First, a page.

The present invention addresses the need for a binder that resembles the more expensive binders while being inexpensive to produce.
This invention is an improved binder and method of constructing same. The new binder is constructed from a flat sheet of plastic having a length and a height, which may be formed by extrusion or other means to form the inner spine portion and the front and rear covers. This extruded sheet of plastic has two score line depressions spaced apart along its length and extending transversely across the height of the sheet, thereby creating the inner spine portion and front and rear covers. The score line depressions serve as living hinge areas between each cover and the inner spine portion. A convex curved or other non-planar shaped outer spine portion of molded plastic is positioned to overlie and fasten with the outside surface of the inner spine portion.
In one embodiment of the new invention, the outer spine member is injection molded to have a convex outer surface with at least two axially spaced ribs integrally molded therewith extending inwardly from the inner surface, flanges integrally molded at each end of the outer spine member extend inwardly like the ribs, and a plurality of rivet like projection means integrally molded therewith, for fastening together the outer spine portion, the inner spine member and the ring assembly.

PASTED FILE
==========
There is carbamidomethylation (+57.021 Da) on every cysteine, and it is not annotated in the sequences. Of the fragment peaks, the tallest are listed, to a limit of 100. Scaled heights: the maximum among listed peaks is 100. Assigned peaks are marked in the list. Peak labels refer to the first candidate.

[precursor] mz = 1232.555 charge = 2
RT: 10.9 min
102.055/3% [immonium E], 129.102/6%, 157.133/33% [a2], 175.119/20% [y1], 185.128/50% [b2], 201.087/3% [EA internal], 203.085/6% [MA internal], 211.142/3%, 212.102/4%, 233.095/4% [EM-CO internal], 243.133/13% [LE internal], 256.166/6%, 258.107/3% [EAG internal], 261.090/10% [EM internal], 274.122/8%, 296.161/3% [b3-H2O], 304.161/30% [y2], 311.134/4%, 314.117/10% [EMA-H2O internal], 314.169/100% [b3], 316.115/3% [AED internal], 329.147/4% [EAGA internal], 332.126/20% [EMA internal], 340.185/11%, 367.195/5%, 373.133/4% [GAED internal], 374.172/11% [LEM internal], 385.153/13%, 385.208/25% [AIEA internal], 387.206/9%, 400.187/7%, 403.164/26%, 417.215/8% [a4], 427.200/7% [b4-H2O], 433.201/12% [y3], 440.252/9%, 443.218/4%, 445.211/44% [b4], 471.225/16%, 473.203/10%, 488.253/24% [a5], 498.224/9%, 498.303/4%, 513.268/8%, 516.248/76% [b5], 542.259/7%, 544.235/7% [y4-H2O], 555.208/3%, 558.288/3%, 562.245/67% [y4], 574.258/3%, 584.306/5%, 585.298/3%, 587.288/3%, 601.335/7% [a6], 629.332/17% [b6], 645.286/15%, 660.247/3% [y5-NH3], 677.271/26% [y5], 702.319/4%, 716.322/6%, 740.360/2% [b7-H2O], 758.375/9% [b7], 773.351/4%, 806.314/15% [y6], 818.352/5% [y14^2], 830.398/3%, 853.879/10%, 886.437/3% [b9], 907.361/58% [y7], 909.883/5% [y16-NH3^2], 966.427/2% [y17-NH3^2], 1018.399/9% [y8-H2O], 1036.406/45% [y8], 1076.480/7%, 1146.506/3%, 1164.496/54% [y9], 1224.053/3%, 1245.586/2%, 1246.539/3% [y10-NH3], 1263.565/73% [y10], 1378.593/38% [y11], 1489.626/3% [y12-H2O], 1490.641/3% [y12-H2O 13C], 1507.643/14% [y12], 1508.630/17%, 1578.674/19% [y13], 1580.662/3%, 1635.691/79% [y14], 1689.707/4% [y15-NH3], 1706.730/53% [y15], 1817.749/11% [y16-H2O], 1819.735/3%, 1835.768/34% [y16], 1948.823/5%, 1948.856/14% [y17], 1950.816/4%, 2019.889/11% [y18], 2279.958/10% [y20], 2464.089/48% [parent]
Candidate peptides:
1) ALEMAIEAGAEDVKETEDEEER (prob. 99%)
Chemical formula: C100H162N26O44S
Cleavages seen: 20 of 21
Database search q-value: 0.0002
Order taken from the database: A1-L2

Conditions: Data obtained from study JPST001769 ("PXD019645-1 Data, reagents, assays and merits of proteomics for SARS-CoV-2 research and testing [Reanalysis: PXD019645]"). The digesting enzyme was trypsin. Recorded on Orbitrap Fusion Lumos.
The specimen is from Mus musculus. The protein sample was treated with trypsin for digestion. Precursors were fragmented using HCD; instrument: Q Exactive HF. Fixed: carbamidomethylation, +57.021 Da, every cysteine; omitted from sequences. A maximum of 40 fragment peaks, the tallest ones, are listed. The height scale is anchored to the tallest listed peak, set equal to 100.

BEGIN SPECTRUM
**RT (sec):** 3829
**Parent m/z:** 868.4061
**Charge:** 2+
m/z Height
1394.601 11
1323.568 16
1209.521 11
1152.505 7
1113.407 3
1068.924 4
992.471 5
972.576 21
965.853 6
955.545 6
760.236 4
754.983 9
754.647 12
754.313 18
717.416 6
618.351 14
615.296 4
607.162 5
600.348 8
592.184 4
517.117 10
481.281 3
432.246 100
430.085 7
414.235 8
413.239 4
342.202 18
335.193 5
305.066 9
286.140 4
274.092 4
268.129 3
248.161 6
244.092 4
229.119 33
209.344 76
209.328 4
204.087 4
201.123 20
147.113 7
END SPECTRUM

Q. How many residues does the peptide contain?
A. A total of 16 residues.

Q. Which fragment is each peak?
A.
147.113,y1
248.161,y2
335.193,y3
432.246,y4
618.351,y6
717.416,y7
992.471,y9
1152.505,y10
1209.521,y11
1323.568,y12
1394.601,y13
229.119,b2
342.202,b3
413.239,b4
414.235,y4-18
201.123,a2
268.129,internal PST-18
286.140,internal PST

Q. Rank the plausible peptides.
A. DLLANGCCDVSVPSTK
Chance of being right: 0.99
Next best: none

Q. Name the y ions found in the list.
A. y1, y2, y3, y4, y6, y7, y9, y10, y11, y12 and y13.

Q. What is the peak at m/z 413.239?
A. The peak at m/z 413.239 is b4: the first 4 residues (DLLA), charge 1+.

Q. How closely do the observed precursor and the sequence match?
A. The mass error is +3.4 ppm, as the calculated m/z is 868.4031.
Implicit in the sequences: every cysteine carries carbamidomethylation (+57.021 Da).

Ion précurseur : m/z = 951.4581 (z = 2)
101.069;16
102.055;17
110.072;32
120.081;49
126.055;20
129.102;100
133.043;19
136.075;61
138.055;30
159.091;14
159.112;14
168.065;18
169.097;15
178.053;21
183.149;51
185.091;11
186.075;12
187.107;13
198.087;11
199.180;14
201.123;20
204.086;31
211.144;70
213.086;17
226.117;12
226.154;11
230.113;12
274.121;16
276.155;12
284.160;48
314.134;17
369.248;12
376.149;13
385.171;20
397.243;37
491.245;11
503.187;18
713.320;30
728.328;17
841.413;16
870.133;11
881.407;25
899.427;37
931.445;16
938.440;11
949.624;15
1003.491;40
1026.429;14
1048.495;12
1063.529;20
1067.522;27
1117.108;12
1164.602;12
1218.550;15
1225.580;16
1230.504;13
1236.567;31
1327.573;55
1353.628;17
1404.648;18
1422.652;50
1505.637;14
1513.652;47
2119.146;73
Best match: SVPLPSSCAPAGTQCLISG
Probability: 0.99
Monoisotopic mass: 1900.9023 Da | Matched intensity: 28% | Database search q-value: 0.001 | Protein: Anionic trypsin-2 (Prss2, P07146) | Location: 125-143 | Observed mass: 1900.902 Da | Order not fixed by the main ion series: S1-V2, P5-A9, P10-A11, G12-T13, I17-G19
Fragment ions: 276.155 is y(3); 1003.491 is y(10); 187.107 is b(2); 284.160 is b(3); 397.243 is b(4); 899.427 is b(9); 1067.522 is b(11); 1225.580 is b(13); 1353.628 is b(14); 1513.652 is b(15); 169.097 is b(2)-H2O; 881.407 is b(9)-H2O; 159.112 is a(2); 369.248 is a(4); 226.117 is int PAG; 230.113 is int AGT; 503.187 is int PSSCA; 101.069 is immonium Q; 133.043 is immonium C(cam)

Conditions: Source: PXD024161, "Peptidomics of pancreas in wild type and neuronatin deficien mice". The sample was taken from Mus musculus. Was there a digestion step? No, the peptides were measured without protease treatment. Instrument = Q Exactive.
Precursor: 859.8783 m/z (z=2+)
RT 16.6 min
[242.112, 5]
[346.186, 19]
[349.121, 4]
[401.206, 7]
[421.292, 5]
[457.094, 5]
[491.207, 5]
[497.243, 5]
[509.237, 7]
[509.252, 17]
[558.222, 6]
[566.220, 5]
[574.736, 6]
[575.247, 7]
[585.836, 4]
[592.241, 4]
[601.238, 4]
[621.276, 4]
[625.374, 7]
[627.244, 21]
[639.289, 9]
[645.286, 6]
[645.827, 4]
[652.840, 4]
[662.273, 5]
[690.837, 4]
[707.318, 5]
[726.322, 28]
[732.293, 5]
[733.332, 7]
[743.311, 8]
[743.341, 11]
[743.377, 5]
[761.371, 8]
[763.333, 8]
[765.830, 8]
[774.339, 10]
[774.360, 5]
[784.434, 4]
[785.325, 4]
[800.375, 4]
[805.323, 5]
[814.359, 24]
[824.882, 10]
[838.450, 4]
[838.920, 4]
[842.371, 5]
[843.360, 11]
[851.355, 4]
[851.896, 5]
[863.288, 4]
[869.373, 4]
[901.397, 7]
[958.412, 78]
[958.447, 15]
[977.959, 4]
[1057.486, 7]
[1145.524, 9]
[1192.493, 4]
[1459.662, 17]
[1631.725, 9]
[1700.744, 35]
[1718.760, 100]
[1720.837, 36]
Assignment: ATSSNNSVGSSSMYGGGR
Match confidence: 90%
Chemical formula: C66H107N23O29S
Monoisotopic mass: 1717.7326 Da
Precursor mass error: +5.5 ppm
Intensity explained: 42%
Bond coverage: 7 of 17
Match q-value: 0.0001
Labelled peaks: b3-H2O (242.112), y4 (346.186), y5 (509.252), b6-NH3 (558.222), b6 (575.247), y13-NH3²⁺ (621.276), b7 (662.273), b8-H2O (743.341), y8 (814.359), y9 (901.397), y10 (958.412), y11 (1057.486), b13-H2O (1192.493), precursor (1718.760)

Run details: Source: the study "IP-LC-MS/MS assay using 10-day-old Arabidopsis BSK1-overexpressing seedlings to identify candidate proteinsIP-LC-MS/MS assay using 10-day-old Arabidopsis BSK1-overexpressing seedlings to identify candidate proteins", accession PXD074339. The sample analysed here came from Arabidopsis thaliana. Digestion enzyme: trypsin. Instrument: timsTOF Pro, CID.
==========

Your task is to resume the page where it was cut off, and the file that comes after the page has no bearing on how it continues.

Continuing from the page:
In this embodiment the inner spine portion defines an elongated rectangular element with two axially spaced apertures along its length.
The ring assembly base defines a generally rectangular element or frame with spaced holes aligned with the apertures of the inner spine portion. The projections of the outer spine member extend through the aligned apertures in the inner spine portion and through the aligned holes in the frame of the ring assembly. The end of each projection is then deformed, preferably by heating, to secure together the outer spine member, inner spine portion and ring assembly.
BRIEF DESCRIPTION OF THE DRAWINGS
Other features and advantages of the invention will become apparent from the drawings and description below of the preferred embodiments.
FIG. 1 is a perspective view of a binder constructed according to one embodiment of the present invention,
FIG. 2 is a fragmentary cross-sectional view taken on plane 2-2 of FIG. 1,
FIG. 3 is a fragmentary cross-sectional view taken on plane 3-3 of FIG. 2,
FIG. 4 is a fragmentary cross-sectional view similar to FIG. 2 of a second embodiment which shows a binder having an outer spine portion without ribs, and